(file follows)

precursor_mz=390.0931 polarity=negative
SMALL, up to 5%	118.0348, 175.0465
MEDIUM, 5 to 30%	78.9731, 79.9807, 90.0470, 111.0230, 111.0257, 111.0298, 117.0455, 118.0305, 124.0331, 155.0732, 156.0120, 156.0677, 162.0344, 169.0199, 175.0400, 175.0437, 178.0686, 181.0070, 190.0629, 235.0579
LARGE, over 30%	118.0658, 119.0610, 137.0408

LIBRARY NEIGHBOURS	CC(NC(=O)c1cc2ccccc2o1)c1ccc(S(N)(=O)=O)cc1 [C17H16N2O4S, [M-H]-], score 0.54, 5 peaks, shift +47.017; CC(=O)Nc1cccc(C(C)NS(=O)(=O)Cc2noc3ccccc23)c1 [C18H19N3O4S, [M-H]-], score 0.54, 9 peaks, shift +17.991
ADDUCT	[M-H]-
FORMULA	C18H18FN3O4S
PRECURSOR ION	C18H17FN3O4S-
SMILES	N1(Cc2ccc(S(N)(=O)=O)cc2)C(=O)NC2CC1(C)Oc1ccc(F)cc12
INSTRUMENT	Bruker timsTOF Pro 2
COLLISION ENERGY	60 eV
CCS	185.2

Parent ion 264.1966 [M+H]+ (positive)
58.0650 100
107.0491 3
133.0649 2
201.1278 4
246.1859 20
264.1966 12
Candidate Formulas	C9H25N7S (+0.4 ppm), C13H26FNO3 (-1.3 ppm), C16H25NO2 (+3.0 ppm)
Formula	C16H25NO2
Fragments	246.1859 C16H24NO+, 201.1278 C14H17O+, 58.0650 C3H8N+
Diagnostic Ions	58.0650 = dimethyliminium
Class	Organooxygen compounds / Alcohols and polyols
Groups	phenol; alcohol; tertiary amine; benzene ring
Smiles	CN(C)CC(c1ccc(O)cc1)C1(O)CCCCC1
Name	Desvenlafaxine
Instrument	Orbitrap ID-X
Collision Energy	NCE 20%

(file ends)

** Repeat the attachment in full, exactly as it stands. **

precursor_mz=390.0931 polarity=negative
SMALL, up to 5%	118.0348, 175.0465
MEDIUM, 5 to 30%	78.9731, 79.9807, 90.0470, 111.0230, 111.0257, 111.0298, 117.0455, 118.0305, 124.0331, 155.0732, 156.0120, 156.0677, 162.0344, 169.0199, 175.0400, 175.0437, 178.0686, 181.0070, 190.0629, 235.0579
LARGE, over 30%	118.0658, 119.0610, 137.0408

LIBRARY NEIGHBOURS	CC(NC(=O)c1cc2ccccc2o1)c1ccc(S(N)(=O)=O)cc1 [C17H16N2O4S, [M-H]-], score 0.54, 5 peaks, shift +47.017; CC(=O)Nc1cccc(C(C)NS(=O)(=O)Cc2noc3ccccc23)c1 [C18H19N3O4S, [M-H]-], score 0.54, 9 peaks, shift +17.991
ADDUCT	[M-H]-
FORMULA	C18H18FN3O4S
PRECURSOR ION	C18H17FN3O4S-
SMILES	N1(Cc2ccc(S(N)(=O)=O)cc2)C(=O)NC2CC1(C)Oc1ccc(F)cc12
INSTRUMENT	Bruker timsTOF Pro 2
COLLISION ENERGY	60 eV
CCS	185.2

Parent ion 264.1966 [M+H]+ (positive)
58.0650 100
107.0491 3
133.0649 2
201.1278 4
246.1859 20
264.1966 12
Candidate Formulas	C9H25N7S (+0.4 ppm), C13H26FNO3 (-1.3 ppm), C16H25NO2 (+3.0 ppm)
Formula	C16H25NO2
Fragments	246.1859 C16H24NO+, 201.1278 C14H17O+, 58.0650 C3H8N+
Diagnostic Ions	58.0650 = dimethyliminium
Class	Organooxygen compounds / Alcohols and polyols
Groups	phenol; alcohol; tertiary amine; benzene ring
Smiles	CN(C)CC(c1ccc(O)cc1)C1(O)CCCCC1
Name	Desvenlafaxine
Instrument	Orbitrap ID-X
Collision Energy	NCE 20%